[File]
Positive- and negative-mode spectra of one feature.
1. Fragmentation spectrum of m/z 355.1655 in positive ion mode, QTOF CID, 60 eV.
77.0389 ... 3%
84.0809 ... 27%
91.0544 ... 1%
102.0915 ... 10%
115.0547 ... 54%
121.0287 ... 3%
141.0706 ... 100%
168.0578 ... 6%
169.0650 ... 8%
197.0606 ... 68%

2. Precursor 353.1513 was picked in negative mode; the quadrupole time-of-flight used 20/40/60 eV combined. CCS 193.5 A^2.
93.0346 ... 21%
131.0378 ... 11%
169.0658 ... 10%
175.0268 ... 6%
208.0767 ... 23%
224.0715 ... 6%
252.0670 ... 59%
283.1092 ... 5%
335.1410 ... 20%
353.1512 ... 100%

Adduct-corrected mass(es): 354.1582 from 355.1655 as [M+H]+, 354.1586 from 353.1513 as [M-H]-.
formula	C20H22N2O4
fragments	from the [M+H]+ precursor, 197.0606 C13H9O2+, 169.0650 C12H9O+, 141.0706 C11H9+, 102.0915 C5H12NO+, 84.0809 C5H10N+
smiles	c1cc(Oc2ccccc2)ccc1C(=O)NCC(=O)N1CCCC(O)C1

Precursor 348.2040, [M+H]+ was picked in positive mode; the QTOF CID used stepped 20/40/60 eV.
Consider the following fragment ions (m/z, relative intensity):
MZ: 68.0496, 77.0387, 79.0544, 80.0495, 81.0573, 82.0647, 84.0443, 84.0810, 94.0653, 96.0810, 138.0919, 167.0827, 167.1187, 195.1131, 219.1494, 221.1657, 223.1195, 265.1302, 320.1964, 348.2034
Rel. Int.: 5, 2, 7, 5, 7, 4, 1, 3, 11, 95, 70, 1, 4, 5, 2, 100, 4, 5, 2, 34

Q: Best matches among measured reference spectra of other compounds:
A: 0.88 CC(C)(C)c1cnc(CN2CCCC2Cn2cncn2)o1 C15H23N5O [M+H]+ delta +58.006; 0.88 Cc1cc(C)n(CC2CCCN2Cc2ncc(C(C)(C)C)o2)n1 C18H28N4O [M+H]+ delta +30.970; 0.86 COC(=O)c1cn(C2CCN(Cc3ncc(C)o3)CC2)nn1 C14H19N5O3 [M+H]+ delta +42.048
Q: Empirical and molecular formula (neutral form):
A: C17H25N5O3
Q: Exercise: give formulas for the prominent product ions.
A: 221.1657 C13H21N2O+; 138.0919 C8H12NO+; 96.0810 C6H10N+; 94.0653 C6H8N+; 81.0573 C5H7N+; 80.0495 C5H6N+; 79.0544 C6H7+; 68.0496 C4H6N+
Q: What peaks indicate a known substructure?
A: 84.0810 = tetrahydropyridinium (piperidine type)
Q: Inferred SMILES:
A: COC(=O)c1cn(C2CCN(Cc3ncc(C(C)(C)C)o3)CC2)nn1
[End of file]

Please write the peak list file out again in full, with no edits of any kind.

Positive- and negative-mode spectra of one feature.
1. Fragmentation spectrum of m/z 355.1655 in positive ion mode, QTOF CID, 60 eV.
77.0389 ... 3%
84.0809 ... 27%
91.0544 ... 1%
102.0915 ... 10%
115.0547 ... 54%
121.0287 ... 3%
141.0706 ... 100%
168.0578 ... 6%
169.0650 ... 8%
197.0606 ... 68%

2. Precursor 353.1513 was picked in negative mode; the quadrupole time-of-flight used 20/40/60 eV combined. CCS 193.5 A^2.
93.0346 ... 21%
131.0378 ... 11%
169.0658 ... 10%
175.0268 ... 6%
208.0767 ... 23%
224.0715 ... 6%
252.0670 ... 59%
283.1092 ... 5%
335.1410 ... 20%
353.1512 ... 100%

Adduct-corrected mass(es): 354.1582 from 355.1655 as [M+H]+, 354.1586 from 353.1513 as [M-H]-.
formula	C20H22N2O4
fragments	from the [M+H]+ precursor, 197.0606 C13H9O2+, 169.0650 C12H9O+, 141.0706 C11H9+, 102.0915 C5H12NO+, 84.0809 C5H10N+
smiles	c1cc(Oc2ccccc2)ccc1C(=O)NCC(=O)N1CCCC(O)C1

Precursor 348.2040, [M+H]+ was picked in positive mode; the QTOF CID used stepped 20/40/60 eV.
Consider the following fragment ions (m/z, relative intensity):
MZ: 68.0496, 77.0387, 79.0544, 80.0495, 81.0573, 82.0647, 84.0443, 84.0810, 94.0653, 96.0810, 138.0919, 167.0827, 167.1187, 195.1131, 219.1494, 221.1657, 223.1195, 265.1302, 320.1964, 348.2034
Rel. Int.: 5, 2, 7, 5, 7, 4, 1, 3, 11, 95, 70, 1, 4, 5, 2, 100, 4, 5, 2, 34

Q: Best matches among measured reference spectra of other compounds:
A: 0.88 CC(C)(C)c1cnc(CN2CCCC2Cn2cncn2)o1 C15H23N5O [M+H]+ delta +58.006; 0.88 Cc1cc(C)n(CC2CCCN2Cc2ncc(C(C)(C)C)o2)n1 C18H28N4O [M+H]+ delta +30.970; 0.86 COC(=O)c1cn(C2CCN(Cc3ncc(C)o3)CC2)nn1 C14H19N5O3 [M+H]+ delta +42.048
Q: Empirical and molecular formula (neutral form):
A: C17H25N5O3
Q: Exercise: give formulas for the prominent product ions.
A: 221.1657 C13H21N2O+; 138.0919 C8H12NO+; 96.0810 C6H10N+; 94.0653 C6H8N+; 81.0573 C5H7N+; 80.0495 C5H6N+; 79.0544 C6H7+; 68.0496 C4H6N+
Q: What peaks indicate a known substructure?
A: 84.0810 = tetrahydropyridinium (piperidine type)
Q: Inferred SMILES:
A: COC(=O)c1cn(C2CCN(Cc3ncc(C(C)(C)C)o3)CC2)nn1